Sunday, February 05, 2006

Don't do that thing, Ming

Yesterday's Daily Telegraph had an interview with Sir Menzies Campbell. As the accompanying news report says:
The Liberal Democrat leadership contest takes a new twist today, with the front-runner, Sir Menzies Campbell, effectively anointing Nick Clegg as his successor. In an interview with The Daily Telegraph, the acting party leader says that 39-year-old Mr Clegg - seen by some as the Lib Dem answer to David Cameron - will at some stage be "a very powerful candidate for the leadership".
It happens that I agree that Nick Clegg will make "a very powerful candidate for the leadership". He would have made a very powerful candidate this time. He should have stood. If he had I might well have voted for him.

But the next-leadership-but-one is not in Ming's gift. By hinting that he believes it is, he is doing neither his campaign nor Nick Clegg's reputation any favours.


Anonymous said...


The very people who complained that CK wasn't driving the party forwards now seem content to have a leader who talks as if he'd like to serve a few years until his retirement (almost as a badge of honour) before handing over to their annointed one - who they presumably reckoned wouldn't be a suitable "Stop Simon" candidate now.

Peter Pigeon said...

Everyone agrees that Clegg is likely to be a strong candidate for the leadership next time around. Where's the beef? Huhne will also be a much stronger candidate next time around. Ming sounds amibitious for the party now.

And the "I will not be a bridge to the future line" from Huhne sounds ill-judged to me.

Stephen Glenn said...

I agree with you Jonathan, Nick Clegg would have been a very strong candidate this time, if he had stood. I did actually get a bit of an insight into why he didn't when he came up to Dunfermline.

However, I don't think anyone in our party has the right to annoint a sucessor. Ming thought he had the right to a coronation until first Mark, then Simon and Chris announced that they would definitely stand against him. I'm against any short of cabal forming up that would see it as their right for one, no that just a chosen one, of their number should be annoited in succession of a previous leader.

Stephen Tall said...

Erm, before we all get hot-and-bothered about this quote, can we at least take into account that it appeared in the Telegraph - and that it's just possible they may have some interest in spinning a story they think may sow discord among Lib Dems...

Anonymous said...

Not only does he not have the right to anoint his successor, but he does not have the powers to.

Enlightened self-interest is the well spring of liberal democracy.

Anonymous said...

In the early days of the leadership contest, I was inclined to vote for Ming, calling it the 'Ming plus young cardinals' vote. But then one of the young cardinals had the conviction and fight to actually stand themselves, and even though I disagreed with some of his policy points, I immediately switched my support. This party needs to be led by someone with the ambition to become PM.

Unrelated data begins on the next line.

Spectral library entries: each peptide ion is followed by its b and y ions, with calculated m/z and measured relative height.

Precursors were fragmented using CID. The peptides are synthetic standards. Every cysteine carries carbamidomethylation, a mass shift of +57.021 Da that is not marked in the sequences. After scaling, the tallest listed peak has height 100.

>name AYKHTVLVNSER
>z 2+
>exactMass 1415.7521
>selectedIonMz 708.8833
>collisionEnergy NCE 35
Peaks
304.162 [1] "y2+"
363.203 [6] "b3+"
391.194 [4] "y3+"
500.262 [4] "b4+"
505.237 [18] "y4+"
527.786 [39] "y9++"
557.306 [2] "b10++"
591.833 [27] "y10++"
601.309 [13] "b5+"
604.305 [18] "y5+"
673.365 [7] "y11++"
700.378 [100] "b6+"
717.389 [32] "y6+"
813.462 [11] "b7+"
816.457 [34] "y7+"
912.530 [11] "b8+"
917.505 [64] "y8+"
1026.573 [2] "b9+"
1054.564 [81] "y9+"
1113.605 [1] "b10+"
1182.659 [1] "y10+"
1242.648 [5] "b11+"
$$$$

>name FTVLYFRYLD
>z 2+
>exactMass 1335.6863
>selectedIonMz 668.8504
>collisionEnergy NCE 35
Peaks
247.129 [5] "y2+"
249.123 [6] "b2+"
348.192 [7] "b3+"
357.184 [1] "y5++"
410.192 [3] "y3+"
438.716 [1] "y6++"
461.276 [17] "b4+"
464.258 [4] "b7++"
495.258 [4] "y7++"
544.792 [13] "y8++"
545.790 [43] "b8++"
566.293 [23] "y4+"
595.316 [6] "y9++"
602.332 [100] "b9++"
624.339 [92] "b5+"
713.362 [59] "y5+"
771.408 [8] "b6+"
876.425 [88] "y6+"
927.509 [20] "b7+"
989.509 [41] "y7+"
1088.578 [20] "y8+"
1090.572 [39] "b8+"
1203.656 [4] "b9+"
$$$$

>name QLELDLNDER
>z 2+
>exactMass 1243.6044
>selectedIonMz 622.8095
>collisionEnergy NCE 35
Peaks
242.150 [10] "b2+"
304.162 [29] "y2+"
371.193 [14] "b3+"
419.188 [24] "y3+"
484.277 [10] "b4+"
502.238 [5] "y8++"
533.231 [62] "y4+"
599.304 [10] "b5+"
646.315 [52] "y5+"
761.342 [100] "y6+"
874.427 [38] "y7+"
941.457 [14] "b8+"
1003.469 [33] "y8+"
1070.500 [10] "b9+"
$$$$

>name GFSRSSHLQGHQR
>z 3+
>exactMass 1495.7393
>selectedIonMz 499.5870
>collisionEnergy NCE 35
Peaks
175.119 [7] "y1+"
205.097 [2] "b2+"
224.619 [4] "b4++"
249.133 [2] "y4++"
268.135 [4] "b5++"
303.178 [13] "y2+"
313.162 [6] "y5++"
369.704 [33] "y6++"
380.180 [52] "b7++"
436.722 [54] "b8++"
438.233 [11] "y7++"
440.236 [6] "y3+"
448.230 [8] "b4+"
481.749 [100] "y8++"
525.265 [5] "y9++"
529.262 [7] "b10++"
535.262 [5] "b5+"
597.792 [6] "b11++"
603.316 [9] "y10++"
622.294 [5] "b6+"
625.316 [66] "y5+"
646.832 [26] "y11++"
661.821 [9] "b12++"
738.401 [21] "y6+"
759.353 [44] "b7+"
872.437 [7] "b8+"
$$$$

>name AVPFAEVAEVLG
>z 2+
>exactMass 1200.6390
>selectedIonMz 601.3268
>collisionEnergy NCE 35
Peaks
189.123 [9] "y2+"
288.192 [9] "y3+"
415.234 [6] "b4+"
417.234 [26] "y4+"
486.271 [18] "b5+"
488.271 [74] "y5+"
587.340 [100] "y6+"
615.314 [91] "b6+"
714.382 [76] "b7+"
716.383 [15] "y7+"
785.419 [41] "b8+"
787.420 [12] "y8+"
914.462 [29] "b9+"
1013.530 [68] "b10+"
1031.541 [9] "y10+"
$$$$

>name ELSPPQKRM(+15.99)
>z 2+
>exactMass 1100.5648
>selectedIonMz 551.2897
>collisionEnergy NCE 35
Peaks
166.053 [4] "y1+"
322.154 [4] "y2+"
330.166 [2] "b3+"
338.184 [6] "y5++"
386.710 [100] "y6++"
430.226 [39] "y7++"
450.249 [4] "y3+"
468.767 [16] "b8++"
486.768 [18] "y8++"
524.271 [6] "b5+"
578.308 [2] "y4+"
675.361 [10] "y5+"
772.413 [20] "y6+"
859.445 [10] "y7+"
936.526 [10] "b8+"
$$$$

Anyone with half a brain who's been following this contest has known from the start that a vote for Ming was always going to be a vote for 'Ming plus an early Nick-or-Chris ballot.'
Now that Chris is standing, why vote for the interim option when you can go direct to the next generation and the future of this Party today? It's a shame Nick didn't have the grit to stand this time round, but that's politics.

Anonymous said...

Stephen Glenn, I didn't interpret the interview as Campbell was appointing a sucessor. The article doesn't tell, what was the question Ming was answering to, but probably the intreviewer was directly asking Ming's view about the future possibilities of Clegg to become the leader. So as Ming's words are out of the context, we can't tell what was his purpose, or did he have any, when he estimated that Clegg would have good chances to become leader in future.

Matthew of Sunny Swindon said...

This whole episode smells a bit like vote Blair, get Brown ~ it's a joke quote and not one I would have thought Ming should have offered up.

And seeing as Ming is a wise old fox who chooses his words carefully, it just makes me fear that the whole troup of new "wannabee important MPs" are backing Ming to take us through the 2009 election, principally because they know he will only go and stand down for a young pretender to challenge in 2013.

My vote goes to the candidate who wants to be PM after the 2009 election.

Paul Linford said...

Spot on. Campbell's main campaign pitch appears to be: "Vote for me and you'll get Nick Clegg in 2010."
The Lib Dems need leadership now, not in four years' time!